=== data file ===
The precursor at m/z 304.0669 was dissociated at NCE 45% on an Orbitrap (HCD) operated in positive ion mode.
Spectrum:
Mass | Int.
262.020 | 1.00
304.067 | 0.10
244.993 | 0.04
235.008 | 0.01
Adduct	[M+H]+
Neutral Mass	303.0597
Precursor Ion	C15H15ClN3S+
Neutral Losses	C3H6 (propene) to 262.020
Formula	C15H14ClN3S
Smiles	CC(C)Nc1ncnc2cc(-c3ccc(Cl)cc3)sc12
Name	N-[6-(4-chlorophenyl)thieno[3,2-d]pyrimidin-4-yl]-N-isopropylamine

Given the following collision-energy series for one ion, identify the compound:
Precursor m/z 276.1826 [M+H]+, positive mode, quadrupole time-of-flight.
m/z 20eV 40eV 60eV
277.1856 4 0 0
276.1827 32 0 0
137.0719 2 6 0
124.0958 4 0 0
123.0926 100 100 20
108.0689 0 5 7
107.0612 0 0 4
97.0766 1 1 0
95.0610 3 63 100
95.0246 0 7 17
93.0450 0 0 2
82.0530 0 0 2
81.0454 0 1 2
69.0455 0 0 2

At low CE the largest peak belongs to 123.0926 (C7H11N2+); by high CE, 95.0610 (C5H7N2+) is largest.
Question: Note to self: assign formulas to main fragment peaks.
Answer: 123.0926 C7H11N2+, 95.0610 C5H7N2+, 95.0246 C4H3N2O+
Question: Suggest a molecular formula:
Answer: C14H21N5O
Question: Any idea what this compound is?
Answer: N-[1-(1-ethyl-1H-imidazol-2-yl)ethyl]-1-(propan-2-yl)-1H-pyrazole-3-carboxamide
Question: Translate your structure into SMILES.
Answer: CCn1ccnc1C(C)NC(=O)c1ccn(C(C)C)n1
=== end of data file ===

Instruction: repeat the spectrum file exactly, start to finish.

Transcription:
The precursor at m/z 304.0669 was dissociated at NCE 45% on an Orbitrap (HCD) operated in positive ion mode.
Spectrum:
Mass | Int.
262.020 | 1.00
304.067 | 0.10
244.993 | 0.04
235.008 | 0.01
Adduct	[M+H]+
Neutral Mass	303.0597
Precursor Ion	C15H15ClN3S+
Neutral Losses	C3H6 (propene) to 262.020
Formula	C15H14ClN3S
Smiles	CC(C)Nc1ncnc2cc(-c3ccc(Cl)cc3)sc12
Name	N-[6-(4-chlorophenyl)thieno[3,2-d]pyrimidin-4-yl]-N-isopropylamine

Given the following collision-energy series for one ion, identify the compound:
Precursor m/z 276.1826 [M+H]+, positive mode, quadrupole time-of-flight.
m/z 20eV 40eV 60eV
277.1856 4 0 0
276.1827 32 0 0
137.0719 2 6 0
124.0958 4 0 0
123.0926 100 100 20
108.0689 0 5 7
107.0612 0 0 4
97.0766 1 1 0
95.0610 3 63 100
95.0246 0 7 17
93.0450 0 0 2
82.0530 0 0 2
81.0454 0 1 2
69.0455 0 0 2

At low CE the largest peak belongs to 123.0926 (C7H11N2+); by high CE, 95.0610 (C5H7N2+) is largest.
Question: Note to self: assign formulas to main fragment peaks.
Answer: 123.0926 C7H11N2+, 95.0610 C5H7N2+, 95.0246 C4H3N2O+
Question: Suggest a molecular formula:
Answer: C14H21N5O
Question: Any idea what this compound is?
Answer: N-[1-(1-ethyl-1H-imidazol-2-yl)ethyl]-1-(propan-2-yl)-1H-pyrazole-3-carboxamide
Question: Translate your structure into SMILES.
Answer: CCn1ccnc1C(C)NC(=O)c1ccn(C(C)C)n1